Lạng Sơn is a province in far northern Vietnam, around 155km to the Northwest of Ha Noi ,bordering Guangxi province in China. Its capital is also called Lạng Sơn, which is a strategically important town at the border with China and is 137 kilometres (85 mi) northeast of Hanoi connected by rail and road. Lang Son Province is bounded by China in the north, Cao Bang Province borders the northwest, Ha Bac Province on the south, Quang Ninh Province starting on the south and extending to the eastern border and Thái Nguyên Province is to the west.
Lang Son Province, Ha Giang, Lao Cai, Bắc Giang, Bắc Kạn, Cao Bang, Phu Tho, Quang Ninh, Thai Nguyen, Tuyen Quang and Yen Bai of the Đông Bắc (Northeastern Region) are part of the 59 administrative provinces and 5 municipalities in Vietnam.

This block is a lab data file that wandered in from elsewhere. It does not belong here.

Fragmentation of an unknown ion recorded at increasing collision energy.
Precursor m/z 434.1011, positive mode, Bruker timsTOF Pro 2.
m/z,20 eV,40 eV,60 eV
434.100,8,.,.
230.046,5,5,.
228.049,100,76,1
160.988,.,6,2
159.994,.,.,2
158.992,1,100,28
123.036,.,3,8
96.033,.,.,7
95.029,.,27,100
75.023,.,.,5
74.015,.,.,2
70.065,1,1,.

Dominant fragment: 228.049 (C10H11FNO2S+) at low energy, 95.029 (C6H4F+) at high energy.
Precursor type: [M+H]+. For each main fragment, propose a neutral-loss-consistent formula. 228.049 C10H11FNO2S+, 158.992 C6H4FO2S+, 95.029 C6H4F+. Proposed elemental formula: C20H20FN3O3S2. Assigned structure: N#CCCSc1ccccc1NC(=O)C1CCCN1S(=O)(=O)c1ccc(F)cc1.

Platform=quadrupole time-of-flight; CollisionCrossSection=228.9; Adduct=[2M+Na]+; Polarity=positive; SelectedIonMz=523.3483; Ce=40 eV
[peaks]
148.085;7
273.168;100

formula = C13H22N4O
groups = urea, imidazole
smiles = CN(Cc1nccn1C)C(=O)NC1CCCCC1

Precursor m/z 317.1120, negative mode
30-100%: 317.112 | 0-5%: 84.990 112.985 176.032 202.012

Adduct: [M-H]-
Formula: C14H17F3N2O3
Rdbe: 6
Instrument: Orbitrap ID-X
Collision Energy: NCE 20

Ancient history of the province is linked to the Bronze Age when the trade route that existed between China and India that passed from the Red River Delta through Nanning to Guangzhou. The province was one of the 13 original provinces in northern Vietnam created under the reign of Emperor Minh Mạng in 1831.
Friendship Gate, the historical land link between China and Vietnam, links Lạng Sơn and Guangxi, China. Being a border province, it is important for trade between the two countries. It is accessible by road and rail from Hanoi, the Vietnamese capital, and it is the northernmost point on National Road 1A. Lang Son's economy is 80% based on agriculture and forestry. However, in recent years economic development has received full attention to exploit its rich mineral resources.
The ethnic groups which inhabit the province are the Viet (Kinh), Tay, Nung, Dao, Mong and San Chay, Ngai and Montagnards who retained their tribal life styles. Nungs comprised 42.97% of the population, followed by Tay people with 35.92%. Ethnic Vietnamese are 16.5%, and the remainder are mostly Dao, Hoa, Sán Chay and Hmong.